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Getting a leg up on squamous cell carcinomas of the teratoacanthoma type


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By Warren R. Heymann, MD
Oct. 8, 2016

SCCKAsI thought it was my imagination, but apparently not — there is distinct subset of patients, mostly mature women, with squamous cell carcinomas (SCC) of the keratoacanthoma type (KA) usually presenting on the anterior distal lower extremities.

These patients are not immunosuppressed. Munday et al performed a retrospective chart review of 4 patients (3 women, 1 man) with multiple SCCs on the leg was performed including 35 biopsies from the legs. Histopathologically, the tumors lacked adjacent actinic keratosis (AK) and often had adjacent basaloid retiform proliferations. Most lesions (all but one) were well differentiated and about 40% could be classified histopathologically as keratoacanthoma., although 70% had at least KA-like features. Perineural invasion was present in only one case. Using the American Joint Committee on Cancer (AJCC) staging criteria for SCC, 21 tumors were Stage I, and 9 Stage II. The prognosis of these lesions is good. During 7–10 years of follow-up, no recurrence or metastasis occurred. Patients with multiple SCCs on the lower extremities can have a range of histopathologic features, from keratoacanthoma-like to well-differentiated SCC (1).

I have seen several such patients; one patient in particular has always intrigued me because she has had long-standing atopic dermatitis with multiple lesions of prurigo nodularis on her legs. Several of those lesions were biopsied revealing prurigo in some, and SCC/KAs in others. According to Wu et al, she is not unique. They reported a retrospective case series on seven elderly Caucasian women (mean age 79 ± 3.7 years) with actinically damaged skin and a long-standing history of widespread pruritus and prurigo nodules. All patients had histologically confirmed keratoacanthomas, or squamous cell carcinomas with the clinical appearance of a keratoacanthoma, that developed within the field of prurigo nodules. All seven patients had a clinical response to acitretin with a decrease in the number of lesions. Four patients had an associated eczematous dermatitis and were also treated with cyclosporine with improvement in pruritus and prurigo nodules and no increase in keratoacanthomas. The authors concluded with the belief that there is a distinct subset of elderly individuals with extensive actinic damage who are predisposed to developing both prurigo nodules and keratoacanthomas (2).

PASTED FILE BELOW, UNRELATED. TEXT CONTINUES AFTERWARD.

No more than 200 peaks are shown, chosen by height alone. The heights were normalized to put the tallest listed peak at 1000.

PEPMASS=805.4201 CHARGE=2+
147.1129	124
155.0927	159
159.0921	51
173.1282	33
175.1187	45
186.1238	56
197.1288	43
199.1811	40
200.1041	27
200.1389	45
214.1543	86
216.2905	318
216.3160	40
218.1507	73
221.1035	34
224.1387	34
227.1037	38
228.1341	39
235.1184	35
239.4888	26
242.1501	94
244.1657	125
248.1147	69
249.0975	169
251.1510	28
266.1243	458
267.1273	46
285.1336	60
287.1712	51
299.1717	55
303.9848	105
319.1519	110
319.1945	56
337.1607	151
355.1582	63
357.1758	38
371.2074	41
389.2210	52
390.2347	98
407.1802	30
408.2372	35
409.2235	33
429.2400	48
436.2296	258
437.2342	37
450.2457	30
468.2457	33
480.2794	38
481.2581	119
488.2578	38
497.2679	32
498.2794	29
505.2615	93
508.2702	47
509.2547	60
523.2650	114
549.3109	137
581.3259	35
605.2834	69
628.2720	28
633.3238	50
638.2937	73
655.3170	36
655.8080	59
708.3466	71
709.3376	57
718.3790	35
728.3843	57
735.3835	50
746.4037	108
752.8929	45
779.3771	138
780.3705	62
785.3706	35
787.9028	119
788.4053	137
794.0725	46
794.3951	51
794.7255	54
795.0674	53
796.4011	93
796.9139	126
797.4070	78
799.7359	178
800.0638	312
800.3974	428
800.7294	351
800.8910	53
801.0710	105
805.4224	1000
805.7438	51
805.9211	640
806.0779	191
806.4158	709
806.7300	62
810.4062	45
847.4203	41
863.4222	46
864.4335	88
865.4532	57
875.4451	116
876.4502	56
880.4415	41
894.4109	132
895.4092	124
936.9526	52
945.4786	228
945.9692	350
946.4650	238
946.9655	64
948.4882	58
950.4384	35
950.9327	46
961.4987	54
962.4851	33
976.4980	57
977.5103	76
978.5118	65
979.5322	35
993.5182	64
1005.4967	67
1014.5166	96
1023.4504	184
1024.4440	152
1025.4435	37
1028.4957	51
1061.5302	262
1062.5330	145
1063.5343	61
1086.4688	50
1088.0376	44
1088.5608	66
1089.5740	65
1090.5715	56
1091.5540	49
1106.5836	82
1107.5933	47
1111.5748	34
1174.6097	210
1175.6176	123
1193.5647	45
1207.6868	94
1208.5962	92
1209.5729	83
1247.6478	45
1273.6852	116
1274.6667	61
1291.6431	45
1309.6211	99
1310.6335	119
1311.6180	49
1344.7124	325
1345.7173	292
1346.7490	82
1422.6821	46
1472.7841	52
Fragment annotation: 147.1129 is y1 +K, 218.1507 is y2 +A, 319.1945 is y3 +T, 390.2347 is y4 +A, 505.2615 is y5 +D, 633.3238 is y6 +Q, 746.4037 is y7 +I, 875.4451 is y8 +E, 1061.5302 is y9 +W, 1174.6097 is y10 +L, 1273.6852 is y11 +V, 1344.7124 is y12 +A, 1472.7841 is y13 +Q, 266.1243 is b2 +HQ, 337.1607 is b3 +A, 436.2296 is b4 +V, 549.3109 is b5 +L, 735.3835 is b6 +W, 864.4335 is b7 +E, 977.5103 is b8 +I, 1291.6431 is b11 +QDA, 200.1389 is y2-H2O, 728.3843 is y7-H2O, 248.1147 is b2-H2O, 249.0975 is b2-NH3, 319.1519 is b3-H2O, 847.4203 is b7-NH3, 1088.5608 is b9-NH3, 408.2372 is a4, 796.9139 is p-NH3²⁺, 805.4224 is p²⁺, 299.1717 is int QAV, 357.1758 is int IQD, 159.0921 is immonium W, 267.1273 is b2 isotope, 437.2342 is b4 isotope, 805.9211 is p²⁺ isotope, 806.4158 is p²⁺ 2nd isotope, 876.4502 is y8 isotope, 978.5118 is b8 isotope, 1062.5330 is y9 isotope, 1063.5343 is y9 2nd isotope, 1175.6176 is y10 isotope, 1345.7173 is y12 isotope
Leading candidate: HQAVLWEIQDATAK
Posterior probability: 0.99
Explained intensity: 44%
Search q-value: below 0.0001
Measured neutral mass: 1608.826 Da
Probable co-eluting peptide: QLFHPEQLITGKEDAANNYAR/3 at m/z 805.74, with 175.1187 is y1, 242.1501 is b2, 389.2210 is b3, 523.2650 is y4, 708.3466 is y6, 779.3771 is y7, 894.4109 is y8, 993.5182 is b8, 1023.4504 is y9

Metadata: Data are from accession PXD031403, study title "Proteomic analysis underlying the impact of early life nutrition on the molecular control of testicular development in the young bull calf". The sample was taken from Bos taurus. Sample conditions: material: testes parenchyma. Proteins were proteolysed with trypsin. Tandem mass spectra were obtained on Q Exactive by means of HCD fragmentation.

My hypothesis is that both reports are the same condition, with trauma as the inciting factor on a background of actinically damaged skin. KAs appearing after trauma is well documented, including thermal burns and cryotherapy (3). Perhaps in some patients, other known predisposing factors (genetics, eczema, or other dermatoses) may be at play. I have seen patients develop new KA lesions around the scars from Mohs surgery (akin to keratoacanthoma centrifugum marginatum), and others just appear in whimsical crops.

While most “routine” SCC/KAs are amenable to standard surgical treatments or other modalities (intralesional methotrexate, imiquimod, etc.), in this subset of patients acetretin has been extraordinarily valuable (both in the literature and in my experience). Indeed, it has been the saving grace for these women, who, understandably, have been anxious and frustrated by their disease.

1. Munday WR, et al. Histopathologic features of multiple cutaneous squamous cell carcinomas of the lower extremity. J Cutan Pathol 2016; 43: 759-65.
2. Wu TP, et al. Keratoacanthomas arising in association with prurigo nodules in pruritic, actinically damaged skin. J Am Acad Dermatol 2013; 69: 426-30.
3. Kaptanoglu AF, Kutluay L. Keratoacanthoma developing in previous cryotherapy site for solar keratosis. J Eur Acad Dermatol Venereol 2006; 20: 197-8.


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